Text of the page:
Journal Article

Effect of sulforaphane on metallothionein expression and induction of apoptosis in human hepatoma HepG2 cells

Chi-Tai Yeh and Gow-Chin Yen

in Carcinogenesis

Volume 26, issue 12, pages 2138-2148
Published in print December 2005 | ISSN: 0143-3334
Published online July 2005 | e-ISSN: 1460-2180 | DOI:
Effect of sulforaphane on metallothionein expression and induction of apoptosis in human hepatoma HepG2 cells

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The molecular mechanism of sulforaphane on the induction of metallothionein (MT) genes in HepG2 cells and the antiproliferative effects of sulforaphane were investigated in this study. Treatment of the cells with sulforaphane at non-toxicity concentration (0–20 µM) resulted in coordinate increases in the induction of MT-I and MT-II mRNA, followed by corresponding increases in MT protein expression. Western blot analysis revealed the increased level of the transcription factor, Nrf2 in a time-dependent manner from sulforaphane-treated cells. Furthermore, sulforaphane activated the extracellular signal-regulated protein kinase (ERK), p38 and c-Jun N-terminal kinase (JNK) mitogen-activated protein kinase (MAPK) pathways. SB203580, a specific inhibitor of p38 and PD98059, a specific inhibitor of ERK, abolished sulforaphane-induced MT protein expression, whereas SP600125, a specific inhibitor of JNK, had no significant effect. At relatively high concentration (30–100 µM), sulforaphane is a cell growth modulator, as it induced apoptotic cell death characterized by internucleosomal DNA fragmentation and caused a rapid induction of caspase 3 activity, according to the appearance of the caspase 3 fragments and stimulated proteolytic cleavage of poly (ADP-ribose) polymerase in a time-dependent manner. Moreover, sulforaphane-induced apoptotic cell death was accompanied by upregulation of Bax and downregulation of Bcl-2 and Bcl-Xl protein. Sulforaphane-induced DNA fragmentation was blocked by the N-acetyl-l-cysteine and catalase, suggesting that the death signaling was triggered by oxidative stress. Taken together these results strongly suggest that at low concentrations of sulforaphane, activation of MAPKs, such as ERK and p38 pathway, lead to Nrf2-mediated MT gene expression. Whereas at a higher concentration, sulforaphane is an effective apoptosis inducer in HepG2 cells through regulation of Bcl-2 family molecular and activation of ICE/Ced-3 protease (caspase 3) cascade. The results from this study may provide more evidence for its chemopreventive function.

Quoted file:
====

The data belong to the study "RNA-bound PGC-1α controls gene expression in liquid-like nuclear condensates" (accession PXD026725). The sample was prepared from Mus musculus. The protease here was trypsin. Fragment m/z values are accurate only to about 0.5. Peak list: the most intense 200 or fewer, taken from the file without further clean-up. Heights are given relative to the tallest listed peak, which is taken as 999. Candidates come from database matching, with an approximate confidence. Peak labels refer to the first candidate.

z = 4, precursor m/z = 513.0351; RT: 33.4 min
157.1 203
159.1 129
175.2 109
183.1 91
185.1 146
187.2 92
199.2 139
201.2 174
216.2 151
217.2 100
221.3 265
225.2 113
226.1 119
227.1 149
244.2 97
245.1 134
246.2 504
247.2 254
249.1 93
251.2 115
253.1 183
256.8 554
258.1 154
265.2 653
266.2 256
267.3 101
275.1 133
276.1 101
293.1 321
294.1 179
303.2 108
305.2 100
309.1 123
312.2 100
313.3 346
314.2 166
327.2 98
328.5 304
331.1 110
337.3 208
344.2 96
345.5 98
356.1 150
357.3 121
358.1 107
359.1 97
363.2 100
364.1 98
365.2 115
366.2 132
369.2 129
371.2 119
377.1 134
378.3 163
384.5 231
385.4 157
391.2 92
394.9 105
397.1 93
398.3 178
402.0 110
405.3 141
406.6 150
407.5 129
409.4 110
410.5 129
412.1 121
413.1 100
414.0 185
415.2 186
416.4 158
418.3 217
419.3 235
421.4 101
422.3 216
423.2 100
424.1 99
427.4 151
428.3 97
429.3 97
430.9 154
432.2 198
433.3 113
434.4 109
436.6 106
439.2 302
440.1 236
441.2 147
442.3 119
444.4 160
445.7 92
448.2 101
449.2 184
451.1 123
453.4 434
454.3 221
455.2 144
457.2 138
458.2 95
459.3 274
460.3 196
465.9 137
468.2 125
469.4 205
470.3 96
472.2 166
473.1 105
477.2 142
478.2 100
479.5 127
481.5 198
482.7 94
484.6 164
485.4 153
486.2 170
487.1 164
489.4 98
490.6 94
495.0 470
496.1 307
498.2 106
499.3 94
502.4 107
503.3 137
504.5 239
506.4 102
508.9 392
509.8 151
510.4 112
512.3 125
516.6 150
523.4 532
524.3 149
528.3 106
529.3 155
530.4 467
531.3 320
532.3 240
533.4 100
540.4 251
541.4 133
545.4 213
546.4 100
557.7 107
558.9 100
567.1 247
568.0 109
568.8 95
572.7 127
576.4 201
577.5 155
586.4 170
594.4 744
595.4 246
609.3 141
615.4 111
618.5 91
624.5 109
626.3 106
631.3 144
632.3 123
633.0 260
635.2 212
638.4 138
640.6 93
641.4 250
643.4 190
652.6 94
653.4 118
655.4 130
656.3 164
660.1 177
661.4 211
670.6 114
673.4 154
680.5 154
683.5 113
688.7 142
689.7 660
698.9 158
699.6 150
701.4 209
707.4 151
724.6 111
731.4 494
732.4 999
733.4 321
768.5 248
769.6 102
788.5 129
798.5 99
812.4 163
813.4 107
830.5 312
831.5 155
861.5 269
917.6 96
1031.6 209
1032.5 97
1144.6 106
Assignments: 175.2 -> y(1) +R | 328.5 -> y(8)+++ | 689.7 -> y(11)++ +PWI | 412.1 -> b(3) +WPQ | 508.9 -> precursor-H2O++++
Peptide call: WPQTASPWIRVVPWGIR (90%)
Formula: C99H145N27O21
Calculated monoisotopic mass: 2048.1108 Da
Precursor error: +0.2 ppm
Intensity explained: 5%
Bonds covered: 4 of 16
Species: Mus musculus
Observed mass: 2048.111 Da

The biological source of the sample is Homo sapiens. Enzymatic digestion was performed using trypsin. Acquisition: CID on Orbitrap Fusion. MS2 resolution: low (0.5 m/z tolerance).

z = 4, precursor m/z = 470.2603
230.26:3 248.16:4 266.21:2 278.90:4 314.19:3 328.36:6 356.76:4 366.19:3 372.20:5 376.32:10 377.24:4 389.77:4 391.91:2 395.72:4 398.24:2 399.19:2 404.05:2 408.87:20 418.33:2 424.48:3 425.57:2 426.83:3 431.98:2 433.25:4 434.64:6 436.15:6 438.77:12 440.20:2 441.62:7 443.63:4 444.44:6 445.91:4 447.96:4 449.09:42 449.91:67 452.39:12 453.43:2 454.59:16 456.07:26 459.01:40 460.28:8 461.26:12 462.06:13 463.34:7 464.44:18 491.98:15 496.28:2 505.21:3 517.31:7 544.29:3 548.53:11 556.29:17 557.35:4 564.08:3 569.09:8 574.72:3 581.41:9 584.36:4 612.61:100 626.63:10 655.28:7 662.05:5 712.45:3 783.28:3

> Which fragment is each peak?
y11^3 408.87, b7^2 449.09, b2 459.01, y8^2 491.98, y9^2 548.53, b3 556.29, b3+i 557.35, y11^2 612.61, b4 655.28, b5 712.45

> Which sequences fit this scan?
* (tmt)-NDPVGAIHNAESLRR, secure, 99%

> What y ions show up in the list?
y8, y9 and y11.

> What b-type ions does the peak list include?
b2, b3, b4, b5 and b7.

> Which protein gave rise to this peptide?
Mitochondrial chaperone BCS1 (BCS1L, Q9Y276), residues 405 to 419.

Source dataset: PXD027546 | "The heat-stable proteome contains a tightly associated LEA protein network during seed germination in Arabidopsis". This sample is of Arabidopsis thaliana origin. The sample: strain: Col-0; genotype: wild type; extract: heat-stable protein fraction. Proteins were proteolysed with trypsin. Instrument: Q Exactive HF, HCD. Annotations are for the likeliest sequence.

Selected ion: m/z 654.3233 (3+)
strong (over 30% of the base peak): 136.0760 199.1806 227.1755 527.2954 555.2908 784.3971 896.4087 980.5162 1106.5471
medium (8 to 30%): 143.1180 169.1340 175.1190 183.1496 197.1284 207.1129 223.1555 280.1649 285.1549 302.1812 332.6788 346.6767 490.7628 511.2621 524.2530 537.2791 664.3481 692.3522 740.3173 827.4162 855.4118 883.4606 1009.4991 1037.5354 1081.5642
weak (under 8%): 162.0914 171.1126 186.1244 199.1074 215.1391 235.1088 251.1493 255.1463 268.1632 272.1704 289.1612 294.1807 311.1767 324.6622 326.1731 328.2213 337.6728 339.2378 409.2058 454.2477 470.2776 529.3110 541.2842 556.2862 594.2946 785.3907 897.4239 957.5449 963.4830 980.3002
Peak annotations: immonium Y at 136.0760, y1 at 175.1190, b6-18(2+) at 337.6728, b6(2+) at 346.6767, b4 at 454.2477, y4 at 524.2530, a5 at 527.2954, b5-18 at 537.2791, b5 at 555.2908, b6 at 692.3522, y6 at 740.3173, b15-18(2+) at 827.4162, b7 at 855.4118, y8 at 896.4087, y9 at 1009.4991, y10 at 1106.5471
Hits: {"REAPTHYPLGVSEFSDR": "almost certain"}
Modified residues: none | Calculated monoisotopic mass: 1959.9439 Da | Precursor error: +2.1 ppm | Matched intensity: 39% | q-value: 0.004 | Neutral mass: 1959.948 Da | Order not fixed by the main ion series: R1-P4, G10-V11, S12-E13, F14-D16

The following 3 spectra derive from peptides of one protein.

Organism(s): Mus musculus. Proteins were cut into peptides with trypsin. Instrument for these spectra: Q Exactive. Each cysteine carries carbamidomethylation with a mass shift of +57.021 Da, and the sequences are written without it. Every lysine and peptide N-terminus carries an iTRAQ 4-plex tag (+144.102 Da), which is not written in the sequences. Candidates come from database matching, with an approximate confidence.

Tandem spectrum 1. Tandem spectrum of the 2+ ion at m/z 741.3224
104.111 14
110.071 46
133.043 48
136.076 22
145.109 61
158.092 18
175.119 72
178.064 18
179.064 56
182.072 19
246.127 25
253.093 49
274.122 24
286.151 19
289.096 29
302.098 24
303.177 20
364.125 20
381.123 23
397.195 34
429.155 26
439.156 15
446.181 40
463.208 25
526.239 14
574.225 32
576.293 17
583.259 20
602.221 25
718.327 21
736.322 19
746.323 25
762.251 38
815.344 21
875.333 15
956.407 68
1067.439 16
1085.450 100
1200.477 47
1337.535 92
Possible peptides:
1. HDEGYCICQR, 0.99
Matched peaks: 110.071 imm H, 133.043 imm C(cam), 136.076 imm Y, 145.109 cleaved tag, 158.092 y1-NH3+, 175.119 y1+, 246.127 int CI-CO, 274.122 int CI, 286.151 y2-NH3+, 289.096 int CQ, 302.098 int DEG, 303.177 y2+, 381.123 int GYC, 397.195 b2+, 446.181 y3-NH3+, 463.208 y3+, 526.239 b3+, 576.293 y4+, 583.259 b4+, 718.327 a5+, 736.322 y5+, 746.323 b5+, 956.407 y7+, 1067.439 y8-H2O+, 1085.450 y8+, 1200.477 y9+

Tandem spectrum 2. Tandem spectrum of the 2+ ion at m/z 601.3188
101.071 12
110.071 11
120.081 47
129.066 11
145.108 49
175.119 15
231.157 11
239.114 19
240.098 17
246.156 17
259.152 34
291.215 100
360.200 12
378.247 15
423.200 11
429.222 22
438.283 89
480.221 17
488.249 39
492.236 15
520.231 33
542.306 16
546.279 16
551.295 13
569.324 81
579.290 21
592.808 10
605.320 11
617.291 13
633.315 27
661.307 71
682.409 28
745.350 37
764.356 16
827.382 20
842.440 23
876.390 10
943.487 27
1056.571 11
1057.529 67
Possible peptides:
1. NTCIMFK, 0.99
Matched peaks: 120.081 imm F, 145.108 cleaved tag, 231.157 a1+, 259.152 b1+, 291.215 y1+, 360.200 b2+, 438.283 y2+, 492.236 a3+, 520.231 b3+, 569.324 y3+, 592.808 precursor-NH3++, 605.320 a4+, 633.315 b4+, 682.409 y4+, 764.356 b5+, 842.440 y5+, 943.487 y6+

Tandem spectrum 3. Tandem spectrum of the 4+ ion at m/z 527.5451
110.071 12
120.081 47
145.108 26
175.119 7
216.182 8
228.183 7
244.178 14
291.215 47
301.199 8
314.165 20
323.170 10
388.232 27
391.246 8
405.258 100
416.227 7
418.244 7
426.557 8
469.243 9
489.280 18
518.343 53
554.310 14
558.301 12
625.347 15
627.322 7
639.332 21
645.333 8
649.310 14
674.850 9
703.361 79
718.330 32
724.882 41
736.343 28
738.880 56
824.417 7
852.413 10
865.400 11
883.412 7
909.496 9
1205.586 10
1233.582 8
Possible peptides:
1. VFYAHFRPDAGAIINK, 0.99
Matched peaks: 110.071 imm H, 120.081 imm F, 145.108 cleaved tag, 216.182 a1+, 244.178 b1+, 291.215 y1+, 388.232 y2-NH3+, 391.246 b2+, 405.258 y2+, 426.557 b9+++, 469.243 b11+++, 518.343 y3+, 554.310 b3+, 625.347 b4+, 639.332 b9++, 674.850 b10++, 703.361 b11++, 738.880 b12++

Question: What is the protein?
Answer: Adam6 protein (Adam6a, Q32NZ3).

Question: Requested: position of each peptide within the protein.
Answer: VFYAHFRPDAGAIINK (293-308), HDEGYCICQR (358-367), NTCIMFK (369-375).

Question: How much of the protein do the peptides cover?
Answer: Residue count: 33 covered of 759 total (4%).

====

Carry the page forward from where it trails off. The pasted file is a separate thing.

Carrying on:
Keywords: ARE, antioxidant response element; CAT, catalase; GRE, glucocorticotid-response elements; GSTA1, glutathione S-transferase A1; ERK, extracellular signal-regulated protein kinase; IC50 value, concentration causing 50% cell death; JNK, c-Jun N-terminal kinase; Keap1, kelch-like ECH-associating protein 1; MT, metallothionein; MAPK, mitogen-activated protein kinase; MRE, metal response element; MTT, 3-(4,5-dimethylthiazol-2-yl)-2,5-diphenyl-tetrazolium bromide; NAC, N-acetyl-l-cysteine; NQO1, NAD(P)H: quinone oxidoreductase; Nrf2, nuclear factor E2-related factor 2; PEITC, phenethyl isothiocyanate; PARP, poly (ADP-ribose) polymerase; RT–PCR, reverse transcription–polymerase chain reaction; SFN, sulforaphane; TBST, Tris-buffered saline with Tween-20

Journal Article.  8888 words.  Illustrated.

Subjects: Clinical Cytogenetics and Molecular Genetics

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